As an aside note: Joerg Haider, the famous late leader of this party, was not only accused to have received big kickbacks from Middle Eastern dictators and from weapons producers, he was also rumored to be homosexual, and a court ruling from 2009 threatens a fine of up to 100,000 Euros for anybody “who claims or distributes the claim, that Haider was homosexual and/or bisexual and/or that he has had a male lover.”
Bigots and hypocrites of the world, unite.
The courtship between European far-right parties and Russia has been going on since 2008, when Eastern Europe’s far right supported Ossetia and Abkhazia in the Russo-Georgian war. In May 2013, leaders of Jobbik, a Hungarian far-right party, met with Russian Duma leaders and academics at Moscow State University. The Bulgarian Ataka party repeatedly supported Putin and Russian foreign policy. In 2012, Ataka’s leader, Volen Siderov, traveled to Moscow to celebrate Putin’s sixtieth birthday and to voice admiration for the Russian president’s strong leadership. After Russia’s annexation of Crimea, Siderov threatened to withdraw his party’s support from the coalition government if it supported further sanctions against Russia.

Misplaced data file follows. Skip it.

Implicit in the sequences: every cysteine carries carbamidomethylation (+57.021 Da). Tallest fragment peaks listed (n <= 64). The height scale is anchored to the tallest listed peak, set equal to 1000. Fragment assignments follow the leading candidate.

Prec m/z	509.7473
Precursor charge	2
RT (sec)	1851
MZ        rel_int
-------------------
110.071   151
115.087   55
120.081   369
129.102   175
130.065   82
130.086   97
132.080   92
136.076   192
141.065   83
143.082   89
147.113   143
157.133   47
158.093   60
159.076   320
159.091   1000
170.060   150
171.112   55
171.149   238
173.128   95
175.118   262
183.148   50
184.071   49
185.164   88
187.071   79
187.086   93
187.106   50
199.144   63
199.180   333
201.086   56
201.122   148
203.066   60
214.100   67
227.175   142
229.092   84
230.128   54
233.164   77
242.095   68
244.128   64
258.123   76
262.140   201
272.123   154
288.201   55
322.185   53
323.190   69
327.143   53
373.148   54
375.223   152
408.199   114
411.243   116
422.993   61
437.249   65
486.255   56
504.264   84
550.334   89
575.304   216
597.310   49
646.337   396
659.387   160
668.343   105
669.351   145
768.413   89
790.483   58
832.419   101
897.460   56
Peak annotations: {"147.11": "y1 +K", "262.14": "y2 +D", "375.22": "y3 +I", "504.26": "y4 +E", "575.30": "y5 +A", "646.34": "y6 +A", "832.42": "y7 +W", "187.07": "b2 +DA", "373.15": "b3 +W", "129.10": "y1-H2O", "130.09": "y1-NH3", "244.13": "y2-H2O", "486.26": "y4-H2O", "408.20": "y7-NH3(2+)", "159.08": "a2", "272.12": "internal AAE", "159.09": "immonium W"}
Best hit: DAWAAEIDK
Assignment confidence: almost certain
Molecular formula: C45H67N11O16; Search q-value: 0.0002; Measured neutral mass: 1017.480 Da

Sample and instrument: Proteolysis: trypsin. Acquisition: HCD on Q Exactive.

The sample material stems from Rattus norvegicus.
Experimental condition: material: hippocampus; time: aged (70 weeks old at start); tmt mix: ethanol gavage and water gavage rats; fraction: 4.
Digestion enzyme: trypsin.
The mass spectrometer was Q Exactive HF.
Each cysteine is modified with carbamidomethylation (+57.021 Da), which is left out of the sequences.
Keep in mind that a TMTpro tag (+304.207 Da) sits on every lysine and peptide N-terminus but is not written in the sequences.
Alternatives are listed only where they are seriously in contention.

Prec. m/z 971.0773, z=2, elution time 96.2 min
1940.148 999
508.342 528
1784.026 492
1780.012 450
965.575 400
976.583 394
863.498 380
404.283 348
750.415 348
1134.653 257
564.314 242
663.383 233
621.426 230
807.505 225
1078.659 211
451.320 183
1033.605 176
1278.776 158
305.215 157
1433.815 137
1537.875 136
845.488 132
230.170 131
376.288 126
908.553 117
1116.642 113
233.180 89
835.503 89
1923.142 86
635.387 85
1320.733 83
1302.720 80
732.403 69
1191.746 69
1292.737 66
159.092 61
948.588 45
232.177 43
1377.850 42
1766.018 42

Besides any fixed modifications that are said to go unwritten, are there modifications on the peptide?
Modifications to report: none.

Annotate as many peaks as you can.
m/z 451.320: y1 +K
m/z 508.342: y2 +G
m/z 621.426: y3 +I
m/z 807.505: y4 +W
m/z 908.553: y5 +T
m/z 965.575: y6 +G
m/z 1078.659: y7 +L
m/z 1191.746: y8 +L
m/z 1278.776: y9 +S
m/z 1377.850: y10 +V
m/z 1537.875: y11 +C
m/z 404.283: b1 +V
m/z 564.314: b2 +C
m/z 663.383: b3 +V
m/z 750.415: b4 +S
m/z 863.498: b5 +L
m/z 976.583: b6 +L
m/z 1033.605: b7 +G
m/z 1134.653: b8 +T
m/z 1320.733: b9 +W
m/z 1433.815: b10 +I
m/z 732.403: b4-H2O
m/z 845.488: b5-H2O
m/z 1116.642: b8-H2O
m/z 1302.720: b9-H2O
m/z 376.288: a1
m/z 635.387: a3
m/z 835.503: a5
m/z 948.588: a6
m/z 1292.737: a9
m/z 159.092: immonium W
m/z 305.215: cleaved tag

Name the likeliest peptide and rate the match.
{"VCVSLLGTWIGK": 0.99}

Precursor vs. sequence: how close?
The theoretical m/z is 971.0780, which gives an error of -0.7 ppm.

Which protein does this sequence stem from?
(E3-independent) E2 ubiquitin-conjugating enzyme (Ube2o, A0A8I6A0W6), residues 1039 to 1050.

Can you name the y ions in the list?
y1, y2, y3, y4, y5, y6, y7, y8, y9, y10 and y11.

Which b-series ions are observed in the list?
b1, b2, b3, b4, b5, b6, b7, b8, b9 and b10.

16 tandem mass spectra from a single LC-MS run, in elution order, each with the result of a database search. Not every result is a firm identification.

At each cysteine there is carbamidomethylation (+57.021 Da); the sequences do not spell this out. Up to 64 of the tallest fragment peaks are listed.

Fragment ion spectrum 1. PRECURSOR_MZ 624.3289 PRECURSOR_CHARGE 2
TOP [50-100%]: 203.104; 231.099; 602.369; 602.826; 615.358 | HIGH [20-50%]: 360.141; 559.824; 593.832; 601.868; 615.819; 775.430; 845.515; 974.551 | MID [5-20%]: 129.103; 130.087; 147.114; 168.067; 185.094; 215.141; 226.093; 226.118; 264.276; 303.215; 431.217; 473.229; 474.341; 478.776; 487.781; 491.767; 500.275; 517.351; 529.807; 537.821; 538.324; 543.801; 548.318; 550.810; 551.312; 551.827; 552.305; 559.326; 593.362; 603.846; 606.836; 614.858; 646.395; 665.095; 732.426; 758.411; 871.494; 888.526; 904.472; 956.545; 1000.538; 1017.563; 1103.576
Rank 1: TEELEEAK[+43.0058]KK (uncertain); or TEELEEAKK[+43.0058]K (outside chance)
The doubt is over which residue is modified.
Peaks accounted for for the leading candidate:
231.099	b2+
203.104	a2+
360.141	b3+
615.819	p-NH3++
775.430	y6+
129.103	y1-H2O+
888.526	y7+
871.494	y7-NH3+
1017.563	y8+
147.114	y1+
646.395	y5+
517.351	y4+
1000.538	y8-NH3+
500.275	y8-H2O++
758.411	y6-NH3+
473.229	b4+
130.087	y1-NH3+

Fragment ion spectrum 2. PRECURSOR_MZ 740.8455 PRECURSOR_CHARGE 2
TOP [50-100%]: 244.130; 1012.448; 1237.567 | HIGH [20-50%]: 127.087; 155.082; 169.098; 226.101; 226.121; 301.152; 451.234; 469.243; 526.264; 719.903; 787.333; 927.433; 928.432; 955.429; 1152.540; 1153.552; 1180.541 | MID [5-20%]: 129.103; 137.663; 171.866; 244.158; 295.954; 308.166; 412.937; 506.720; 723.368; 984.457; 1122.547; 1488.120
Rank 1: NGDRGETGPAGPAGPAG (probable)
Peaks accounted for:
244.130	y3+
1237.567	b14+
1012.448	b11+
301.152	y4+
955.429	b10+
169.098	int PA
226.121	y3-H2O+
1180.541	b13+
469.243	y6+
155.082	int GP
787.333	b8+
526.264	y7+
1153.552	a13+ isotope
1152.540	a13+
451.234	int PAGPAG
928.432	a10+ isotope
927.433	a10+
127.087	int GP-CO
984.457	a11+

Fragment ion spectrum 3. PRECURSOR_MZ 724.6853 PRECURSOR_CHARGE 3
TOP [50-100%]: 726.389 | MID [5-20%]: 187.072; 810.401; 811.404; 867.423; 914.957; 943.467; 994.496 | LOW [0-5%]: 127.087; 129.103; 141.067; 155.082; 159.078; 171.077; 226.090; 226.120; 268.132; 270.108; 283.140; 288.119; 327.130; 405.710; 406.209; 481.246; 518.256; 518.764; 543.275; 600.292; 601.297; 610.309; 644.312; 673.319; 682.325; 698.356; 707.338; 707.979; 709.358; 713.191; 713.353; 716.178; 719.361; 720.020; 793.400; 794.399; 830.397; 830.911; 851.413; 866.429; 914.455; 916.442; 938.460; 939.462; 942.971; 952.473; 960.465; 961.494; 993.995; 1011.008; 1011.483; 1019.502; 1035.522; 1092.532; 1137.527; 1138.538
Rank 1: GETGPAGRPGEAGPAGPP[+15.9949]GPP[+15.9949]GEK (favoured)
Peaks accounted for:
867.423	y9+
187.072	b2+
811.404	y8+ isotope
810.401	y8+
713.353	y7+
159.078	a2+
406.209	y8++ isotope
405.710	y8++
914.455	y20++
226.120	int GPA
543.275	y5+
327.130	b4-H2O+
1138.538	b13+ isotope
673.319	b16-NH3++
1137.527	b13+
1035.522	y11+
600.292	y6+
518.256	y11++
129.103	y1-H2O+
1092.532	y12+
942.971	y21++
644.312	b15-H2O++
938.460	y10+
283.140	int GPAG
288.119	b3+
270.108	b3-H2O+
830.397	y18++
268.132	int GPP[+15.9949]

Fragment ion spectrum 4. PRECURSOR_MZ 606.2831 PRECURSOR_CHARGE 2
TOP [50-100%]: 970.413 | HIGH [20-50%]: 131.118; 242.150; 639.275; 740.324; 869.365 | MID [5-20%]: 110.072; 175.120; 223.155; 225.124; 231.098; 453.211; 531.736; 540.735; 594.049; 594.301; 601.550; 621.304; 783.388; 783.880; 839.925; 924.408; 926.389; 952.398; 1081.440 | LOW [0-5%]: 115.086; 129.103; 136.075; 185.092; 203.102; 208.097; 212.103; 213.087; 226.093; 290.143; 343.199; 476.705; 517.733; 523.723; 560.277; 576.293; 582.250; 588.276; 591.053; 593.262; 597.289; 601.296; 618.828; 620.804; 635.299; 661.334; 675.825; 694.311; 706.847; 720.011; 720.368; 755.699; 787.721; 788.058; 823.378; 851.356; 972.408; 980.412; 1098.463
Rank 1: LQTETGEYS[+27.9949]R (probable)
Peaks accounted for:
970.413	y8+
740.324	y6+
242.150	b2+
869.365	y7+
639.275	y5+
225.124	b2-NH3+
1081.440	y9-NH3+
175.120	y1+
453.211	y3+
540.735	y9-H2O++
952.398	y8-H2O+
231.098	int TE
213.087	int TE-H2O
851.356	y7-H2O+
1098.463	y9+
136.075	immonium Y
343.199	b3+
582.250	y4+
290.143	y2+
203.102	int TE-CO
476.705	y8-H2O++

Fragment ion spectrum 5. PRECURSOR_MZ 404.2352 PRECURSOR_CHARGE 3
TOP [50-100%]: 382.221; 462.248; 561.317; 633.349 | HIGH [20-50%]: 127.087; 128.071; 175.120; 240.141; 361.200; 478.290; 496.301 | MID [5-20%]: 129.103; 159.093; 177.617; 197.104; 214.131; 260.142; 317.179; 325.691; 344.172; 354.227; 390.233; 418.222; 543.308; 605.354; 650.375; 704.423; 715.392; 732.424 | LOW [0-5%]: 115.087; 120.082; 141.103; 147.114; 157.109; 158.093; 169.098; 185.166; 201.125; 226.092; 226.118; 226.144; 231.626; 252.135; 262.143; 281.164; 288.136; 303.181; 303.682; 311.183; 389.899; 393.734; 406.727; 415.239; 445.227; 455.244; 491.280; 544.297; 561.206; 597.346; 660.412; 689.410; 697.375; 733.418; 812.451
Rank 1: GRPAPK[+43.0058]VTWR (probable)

Marine Le Pen, de facto spokesman for the European far right, has hailed Russia’s president as a true patriot and defender of European values. After Le Pen praised Russia’s policies toward the Ukraine, Putin invited her along with fellow representatives of the FN (Front National) and other European far-right parties to observe the March referendum on Crimea’s accession to Russia. When she endorsed the Crimean referendum as legitimate, others on the European far right, including Austria’s FPOe and Britain’s UKIP, followed suit. Russian media and bloggers, meanwhile, embraced Le Pen’s endorsement. One blogger started a “Merci Marine!” Twitter campaign. After the European parliamentary elections on May 25th, in which Le Pen’s party took the largest share of votes in France, Russia’s president returned the compliment by publicly praising Le Pen’s success.
The relationship between Russia and Western Europe’s far right may be a marriage of convenience, but it also shows signs of genuine affection. Closer ties with rising political parties in the EU will give Putin more leverage against NATO. For its part, the European right sees the Russian leader as a staunch defender of national sovereignty and conservative social values who has challenged US influence and the idea of a Europe, controlled from Brussels, in a way that mirrors their own convictions.